On Wednesday, the Colorado House held a hearing on an innovative way to address homelessness: a bill of rights.
The bill would grant homeless people the right to move freely, accept and eat food, maintain privacy over their belongings, and rest in public by sitting, leaning, kneeling, standing, squatting, and lying down. If these rights were violated, they would be able to seek civil relief through the courts and potentially get paid up to $1,000 per violation.
While a vote on the measure was delayed to a not yet determined date, the legislature heard testimony from homeless residents themselves. Nicole Siseneros, a homeless woman living in Boulder County, told legislators, “I’ve been kicked away, flashlight in your face, officers kicking you and telling you to move along, ticket in hand.” She said she’s been ticketed 15 times for violating loitering and camping ordinances. A former House member also testified about his experience living in his car after he left office in 1989. “They are human beings,” he said. “They have human rights.” The hearing is expected to continue next week as well.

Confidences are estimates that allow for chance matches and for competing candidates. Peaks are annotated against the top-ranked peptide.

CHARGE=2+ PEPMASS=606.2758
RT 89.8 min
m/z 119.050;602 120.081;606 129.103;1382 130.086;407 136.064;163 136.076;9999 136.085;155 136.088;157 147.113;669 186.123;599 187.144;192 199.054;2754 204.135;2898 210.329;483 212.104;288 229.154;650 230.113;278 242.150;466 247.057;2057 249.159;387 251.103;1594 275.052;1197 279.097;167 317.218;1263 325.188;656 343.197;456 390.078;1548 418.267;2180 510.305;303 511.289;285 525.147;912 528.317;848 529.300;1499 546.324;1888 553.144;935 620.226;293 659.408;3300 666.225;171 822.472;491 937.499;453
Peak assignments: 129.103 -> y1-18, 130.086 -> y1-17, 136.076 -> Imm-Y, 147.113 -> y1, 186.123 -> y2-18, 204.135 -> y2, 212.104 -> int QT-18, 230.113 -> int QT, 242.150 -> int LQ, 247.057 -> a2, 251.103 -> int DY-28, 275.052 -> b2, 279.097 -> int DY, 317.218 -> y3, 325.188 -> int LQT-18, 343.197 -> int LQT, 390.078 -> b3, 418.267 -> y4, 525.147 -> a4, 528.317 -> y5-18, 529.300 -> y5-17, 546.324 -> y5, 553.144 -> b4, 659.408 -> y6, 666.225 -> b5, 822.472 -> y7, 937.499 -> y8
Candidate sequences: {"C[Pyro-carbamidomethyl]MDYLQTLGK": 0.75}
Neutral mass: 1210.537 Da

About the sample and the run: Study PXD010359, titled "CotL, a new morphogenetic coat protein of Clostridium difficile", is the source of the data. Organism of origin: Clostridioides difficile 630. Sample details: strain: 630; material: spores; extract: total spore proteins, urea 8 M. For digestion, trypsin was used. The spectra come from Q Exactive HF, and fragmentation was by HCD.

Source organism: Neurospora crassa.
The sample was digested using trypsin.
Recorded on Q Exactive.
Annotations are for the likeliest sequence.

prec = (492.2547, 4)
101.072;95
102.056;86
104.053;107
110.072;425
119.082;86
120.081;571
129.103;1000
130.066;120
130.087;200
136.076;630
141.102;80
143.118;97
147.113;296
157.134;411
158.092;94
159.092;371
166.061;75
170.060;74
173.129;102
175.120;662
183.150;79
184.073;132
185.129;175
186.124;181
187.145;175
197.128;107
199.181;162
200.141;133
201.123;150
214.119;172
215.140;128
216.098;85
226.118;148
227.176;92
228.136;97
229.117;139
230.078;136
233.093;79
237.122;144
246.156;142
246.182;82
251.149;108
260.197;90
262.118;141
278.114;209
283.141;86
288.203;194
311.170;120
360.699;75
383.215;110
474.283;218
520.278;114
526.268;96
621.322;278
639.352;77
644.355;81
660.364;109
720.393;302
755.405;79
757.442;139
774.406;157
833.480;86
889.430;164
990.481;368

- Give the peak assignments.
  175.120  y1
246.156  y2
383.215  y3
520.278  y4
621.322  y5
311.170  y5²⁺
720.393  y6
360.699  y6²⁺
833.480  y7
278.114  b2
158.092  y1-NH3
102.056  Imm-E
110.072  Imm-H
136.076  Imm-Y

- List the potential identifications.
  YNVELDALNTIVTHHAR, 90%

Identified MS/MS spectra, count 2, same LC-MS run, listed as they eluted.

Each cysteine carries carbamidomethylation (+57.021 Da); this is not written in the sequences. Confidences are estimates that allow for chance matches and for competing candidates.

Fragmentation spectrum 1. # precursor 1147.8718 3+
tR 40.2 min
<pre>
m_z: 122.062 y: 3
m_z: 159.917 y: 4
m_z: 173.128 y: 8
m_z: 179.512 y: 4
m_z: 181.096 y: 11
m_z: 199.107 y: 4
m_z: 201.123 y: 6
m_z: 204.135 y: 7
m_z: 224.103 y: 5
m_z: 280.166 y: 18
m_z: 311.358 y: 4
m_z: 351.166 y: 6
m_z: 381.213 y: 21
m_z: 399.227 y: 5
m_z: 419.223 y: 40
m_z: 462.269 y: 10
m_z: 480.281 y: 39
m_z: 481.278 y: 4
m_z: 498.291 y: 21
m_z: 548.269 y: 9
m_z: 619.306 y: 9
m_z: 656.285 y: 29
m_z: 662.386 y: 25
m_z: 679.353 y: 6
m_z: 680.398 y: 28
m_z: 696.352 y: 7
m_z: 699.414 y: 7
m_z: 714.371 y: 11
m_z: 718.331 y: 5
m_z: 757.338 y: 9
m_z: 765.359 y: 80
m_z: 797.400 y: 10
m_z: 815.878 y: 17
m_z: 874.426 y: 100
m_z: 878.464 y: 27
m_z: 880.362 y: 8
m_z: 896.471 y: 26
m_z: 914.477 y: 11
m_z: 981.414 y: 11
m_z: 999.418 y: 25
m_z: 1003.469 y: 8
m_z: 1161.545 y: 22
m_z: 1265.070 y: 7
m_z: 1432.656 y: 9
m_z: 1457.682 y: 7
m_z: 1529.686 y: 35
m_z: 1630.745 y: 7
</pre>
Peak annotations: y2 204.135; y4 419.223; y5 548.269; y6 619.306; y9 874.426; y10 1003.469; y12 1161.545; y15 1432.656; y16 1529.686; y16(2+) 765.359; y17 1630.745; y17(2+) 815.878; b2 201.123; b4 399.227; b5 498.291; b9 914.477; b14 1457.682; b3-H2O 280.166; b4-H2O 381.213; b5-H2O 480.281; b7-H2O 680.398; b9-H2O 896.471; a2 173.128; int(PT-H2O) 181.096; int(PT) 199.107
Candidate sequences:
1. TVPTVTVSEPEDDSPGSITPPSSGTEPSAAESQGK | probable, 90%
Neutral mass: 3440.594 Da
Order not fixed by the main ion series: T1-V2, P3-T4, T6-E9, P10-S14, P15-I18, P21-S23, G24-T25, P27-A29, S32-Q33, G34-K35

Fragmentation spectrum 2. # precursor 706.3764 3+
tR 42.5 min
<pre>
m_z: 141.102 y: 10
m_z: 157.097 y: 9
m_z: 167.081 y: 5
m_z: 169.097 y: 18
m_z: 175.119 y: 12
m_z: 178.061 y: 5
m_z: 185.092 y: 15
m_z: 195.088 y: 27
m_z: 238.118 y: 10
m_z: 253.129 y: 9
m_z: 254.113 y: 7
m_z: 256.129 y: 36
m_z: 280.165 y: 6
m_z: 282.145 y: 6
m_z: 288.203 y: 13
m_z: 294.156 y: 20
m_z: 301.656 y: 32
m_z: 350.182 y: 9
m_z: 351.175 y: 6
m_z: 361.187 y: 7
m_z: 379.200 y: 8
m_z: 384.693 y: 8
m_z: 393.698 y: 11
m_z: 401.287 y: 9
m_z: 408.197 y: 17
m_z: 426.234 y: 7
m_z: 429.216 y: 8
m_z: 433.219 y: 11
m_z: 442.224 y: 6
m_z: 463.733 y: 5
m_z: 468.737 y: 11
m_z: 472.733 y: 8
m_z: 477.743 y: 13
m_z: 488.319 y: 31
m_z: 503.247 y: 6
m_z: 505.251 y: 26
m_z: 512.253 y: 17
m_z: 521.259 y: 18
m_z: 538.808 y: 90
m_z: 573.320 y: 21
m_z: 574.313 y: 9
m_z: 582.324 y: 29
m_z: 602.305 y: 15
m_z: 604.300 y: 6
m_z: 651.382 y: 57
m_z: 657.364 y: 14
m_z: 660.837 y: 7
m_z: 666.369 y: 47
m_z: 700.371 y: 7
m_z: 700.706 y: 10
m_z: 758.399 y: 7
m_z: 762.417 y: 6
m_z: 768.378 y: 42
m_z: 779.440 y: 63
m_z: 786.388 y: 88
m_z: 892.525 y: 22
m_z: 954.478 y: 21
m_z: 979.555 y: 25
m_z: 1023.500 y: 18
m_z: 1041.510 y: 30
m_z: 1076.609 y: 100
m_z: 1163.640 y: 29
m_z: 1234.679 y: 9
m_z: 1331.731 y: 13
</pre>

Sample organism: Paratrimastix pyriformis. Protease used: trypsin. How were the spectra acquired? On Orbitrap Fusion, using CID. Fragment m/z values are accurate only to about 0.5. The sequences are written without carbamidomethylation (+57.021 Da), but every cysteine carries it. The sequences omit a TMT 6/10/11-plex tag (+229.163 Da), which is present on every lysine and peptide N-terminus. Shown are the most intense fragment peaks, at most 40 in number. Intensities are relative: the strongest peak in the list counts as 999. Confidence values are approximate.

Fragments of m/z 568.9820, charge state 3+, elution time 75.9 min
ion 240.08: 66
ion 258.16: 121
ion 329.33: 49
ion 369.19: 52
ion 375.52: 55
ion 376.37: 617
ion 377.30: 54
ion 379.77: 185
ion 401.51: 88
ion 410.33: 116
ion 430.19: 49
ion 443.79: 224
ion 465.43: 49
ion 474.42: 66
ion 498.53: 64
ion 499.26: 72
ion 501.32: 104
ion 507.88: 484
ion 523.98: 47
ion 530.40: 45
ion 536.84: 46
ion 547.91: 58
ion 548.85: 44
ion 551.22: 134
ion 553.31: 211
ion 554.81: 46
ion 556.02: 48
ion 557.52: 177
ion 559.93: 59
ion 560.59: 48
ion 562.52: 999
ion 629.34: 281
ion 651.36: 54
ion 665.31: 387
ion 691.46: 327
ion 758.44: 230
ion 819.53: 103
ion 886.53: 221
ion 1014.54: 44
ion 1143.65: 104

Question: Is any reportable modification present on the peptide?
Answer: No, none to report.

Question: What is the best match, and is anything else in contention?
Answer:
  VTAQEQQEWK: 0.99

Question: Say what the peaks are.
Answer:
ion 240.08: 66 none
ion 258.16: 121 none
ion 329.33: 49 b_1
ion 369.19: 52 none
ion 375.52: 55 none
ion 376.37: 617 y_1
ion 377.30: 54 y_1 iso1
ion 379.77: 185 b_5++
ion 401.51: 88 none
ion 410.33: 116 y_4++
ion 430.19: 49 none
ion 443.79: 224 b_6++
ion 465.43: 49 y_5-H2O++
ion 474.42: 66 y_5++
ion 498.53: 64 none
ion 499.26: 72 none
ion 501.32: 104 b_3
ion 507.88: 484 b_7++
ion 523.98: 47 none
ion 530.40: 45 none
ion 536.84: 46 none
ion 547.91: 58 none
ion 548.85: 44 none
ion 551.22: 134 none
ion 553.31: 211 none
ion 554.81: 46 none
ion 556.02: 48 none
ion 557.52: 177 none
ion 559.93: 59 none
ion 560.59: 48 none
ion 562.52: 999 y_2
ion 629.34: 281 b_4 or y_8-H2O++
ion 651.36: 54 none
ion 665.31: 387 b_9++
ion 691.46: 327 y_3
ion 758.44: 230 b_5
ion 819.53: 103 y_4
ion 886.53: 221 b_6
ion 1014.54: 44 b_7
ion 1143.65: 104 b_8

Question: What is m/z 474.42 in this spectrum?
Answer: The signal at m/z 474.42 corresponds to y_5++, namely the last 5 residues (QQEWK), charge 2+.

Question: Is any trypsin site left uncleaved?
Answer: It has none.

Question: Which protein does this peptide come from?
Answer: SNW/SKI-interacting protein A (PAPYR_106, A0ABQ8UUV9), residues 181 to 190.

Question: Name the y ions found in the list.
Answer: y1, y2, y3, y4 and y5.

The bill comes just weeks after the University of Colorado Denver released a report surveying the some of the state’s more than 10,000 homeless people, which found widespread interactions with the police. Ninety percent reported being harassed by the police, 70 percent had been ticketed for something related to their homelessness, and more than a third had been arrested. But Colorado is not alone in criminalizing homelessness. In fact, an increasing number of ordinances at the city and state level have been enacted to penalize the homeless for things like sleeping in public, begging, and sharing food.
Some places have gone in the other direction and pursued homeless bills of rights similar to the one under consideration in the state. One was recently passed by the Indianapolis legislature, only to be later vetoed by the mayor. But such laws are already on the books in Connecticut, Illinois, and Rhode Island, while California and Oregon are currently considering their own bills.
Some of the bills have been predicated on the idea that it’s not just a more humane approach, but a more cost-effective one. And cities and states have found that housing the homeless, rather than leaving them outside to have interactions with the police and rely on emergency medical care, saves tens of thousands to even millions.